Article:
I could not agree with you more on that! I know of one case in particular where a finial drive bearing and a metal seal were destroyed in a D10 bulldozer because a guy grounded to the track and welded on the frame. Grounding to an engine case and then arc welding on the crank is scary to even think about! I can just picture the tiny arcs going on between the crank surfaces and bearings!:eek:

GKman
08-16-2010, 07:29 PM
Local machine shop used to get woodruff keys made from carbon (maybe graphite) somewhere, weld them in, chip it out, machine the OD and have a perfect new keyway.

OR...
Friend had a loose harmonic balancer on a Detroit Diesel over the road tractor. Options were remove the crank and rebuild; weld it on (it couldn't hurt the crank any worse than it was already; or the one he chose - glue it on with Catapillar brand epoxy. It had been done before and it worked for him.

Go for it.

GKman
08-16-2010, 07:34 PM
People are always of the opinion that if the ground is right next to where you are welding it will go there and no place else.

I'm one of them.

radkins
08-16-2010, 07:36 PM
Local machine shop used to get woodruff keys made from carbon (maybe graphite) somewhere, weld them in, chip it out, machine the OD and have a perfect new keyway.


I saw something similar done once and although it was not a keyway it was a guide slot in a shaft that was fairly close tolerance. In this case the guy took an old generator brush and ground/filed/sanded it to size and shape then used it in the same manner you are describing, made a perfect fit.

radkins
08-16-2010, 07:42 PM
I'm one of them.



Only if it is the same part you are welding on! Any other part may or may not work without damage, depends entirely on how well the other part is grounded to the one being welded. It does not matter how far away the ground clamp is, within reason of course, as long as it is attached to the same piece of metal being welded but it could be an inch away and cause serious damage if the current has to flow between two poorly connected parts-such as a bearing and a crankshaft separated by a film of oil? If the current has to flow through bearings to reach ground then damage is very likely.

ADGO_Racing
08-16-2010, 08:10 PM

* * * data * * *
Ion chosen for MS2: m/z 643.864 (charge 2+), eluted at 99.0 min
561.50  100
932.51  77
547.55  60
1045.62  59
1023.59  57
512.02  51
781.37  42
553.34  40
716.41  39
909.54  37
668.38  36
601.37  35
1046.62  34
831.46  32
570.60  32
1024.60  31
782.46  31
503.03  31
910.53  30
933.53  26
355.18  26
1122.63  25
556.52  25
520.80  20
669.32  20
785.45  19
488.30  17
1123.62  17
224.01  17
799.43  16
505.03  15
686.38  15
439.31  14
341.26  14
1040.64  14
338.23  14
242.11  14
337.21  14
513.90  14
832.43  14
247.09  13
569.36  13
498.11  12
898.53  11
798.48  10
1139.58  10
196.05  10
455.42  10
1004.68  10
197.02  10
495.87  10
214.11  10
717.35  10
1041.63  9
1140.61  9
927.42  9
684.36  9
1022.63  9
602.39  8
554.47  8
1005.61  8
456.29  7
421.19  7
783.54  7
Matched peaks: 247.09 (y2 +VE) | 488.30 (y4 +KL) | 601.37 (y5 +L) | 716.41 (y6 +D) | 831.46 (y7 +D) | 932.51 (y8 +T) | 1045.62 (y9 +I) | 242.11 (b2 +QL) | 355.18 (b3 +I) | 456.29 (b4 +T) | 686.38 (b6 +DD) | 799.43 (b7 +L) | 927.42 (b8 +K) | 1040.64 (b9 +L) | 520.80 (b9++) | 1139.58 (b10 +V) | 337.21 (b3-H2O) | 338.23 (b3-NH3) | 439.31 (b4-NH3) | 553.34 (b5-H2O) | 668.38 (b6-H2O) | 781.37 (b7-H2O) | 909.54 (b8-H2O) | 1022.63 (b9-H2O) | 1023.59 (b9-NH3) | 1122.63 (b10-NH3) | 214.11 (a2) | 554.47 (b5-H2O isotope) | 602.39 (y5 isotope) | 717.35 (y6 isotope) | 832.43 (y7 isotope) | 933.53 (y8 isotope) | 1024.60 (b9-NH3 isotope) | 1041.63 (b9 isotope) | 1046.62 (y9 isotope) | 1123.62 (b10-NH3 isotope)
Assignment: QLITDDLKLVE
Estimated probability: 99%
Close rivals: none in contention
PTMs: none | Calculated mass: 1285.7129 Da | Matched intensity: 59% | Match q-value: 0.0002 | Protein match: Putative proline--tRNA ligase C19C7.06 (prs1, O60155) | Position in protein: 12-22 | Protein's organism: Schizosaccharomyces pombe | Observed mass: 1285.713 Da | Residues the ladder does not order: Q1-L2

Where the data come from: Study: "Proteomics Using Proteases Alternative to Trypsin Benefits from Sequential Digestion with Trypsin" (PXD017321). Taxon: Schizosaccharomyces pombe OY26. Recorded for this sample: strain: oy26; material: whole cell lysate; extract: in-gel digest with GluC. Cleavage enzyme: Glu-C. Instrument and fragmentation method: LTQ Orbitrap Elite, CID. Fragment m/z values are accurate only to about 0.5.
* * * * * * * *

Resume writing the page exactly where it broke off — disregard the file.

Even if the ground clamp is on the same part, it is still possible to have problems. Not as likely, but it still happens. I have seen enough arc damage to other associated parts that I won't weld something while it is assembled. I do it right or someone else can do the damage. One think that really pisses me off is having to fix stuff that I screwed up, and should have known better. This is one of those situations where I know better.;)

What about just machining a new larger keyway, in place of the old one? Then broach a larger keyway in the hub? Key doesn't necessarily need to be a woodruff key either. Job becomes a little more complicated if it is a tapered fit, but still an alternative fix.

wierdscience
08-16-2010, 09:06 PM
Local machine shop used to get woodruff keys made from carbon (maybe graphite) somewhere, weld them in, chip it out, machine the OD and have a perfect new keyway.

Go for it.

Yes,carbon is your friend.I've done oil holes in cranks and chevy blocks that were missing half a starter mount hole.

Jim Caudill
08-16-2010, 10:03 PM
Thanks for all the input! It is great to be able to have a place to get such diverse thoughts. My friend just left, when I saw the job, I realized welding in place was not really an option. Further, the damage appeared minimal, although he did destroy the flywheel. Attempts to fit the new flywheel showed the taper next to the keyway damaged. I marked the crank and used a stone to work on the taper. When I was getting good contact all around the taper, I cleaned up the woodruff keyhole as best I could. It was only damaged about .020" deep along one side. After getting the keyhole shaped up, I made a new key by thinning out a 1/4" wide key. I fitted the key to both the new flywheel and the crankshaft. Had to tap the key in the crank with a brass punch and the flywheel fit was barely doable by hand.

When it came time to tighten the nut, he gave me an internal tooth lockwasher and a new nut and told me to tighten it to 125ftlbs. As I started to tighten the nut, the lockwasher tried to destroy itself. I said "hey this ain't gonna work", "are you sure this lockwasher goes in here?" I then took it apart and we put it together without a lockwasher. I think the lockwasher may have been why his flywheel came loose before.

Any thoughts on this?

lakeside53
08-16-2010, 10:14 PM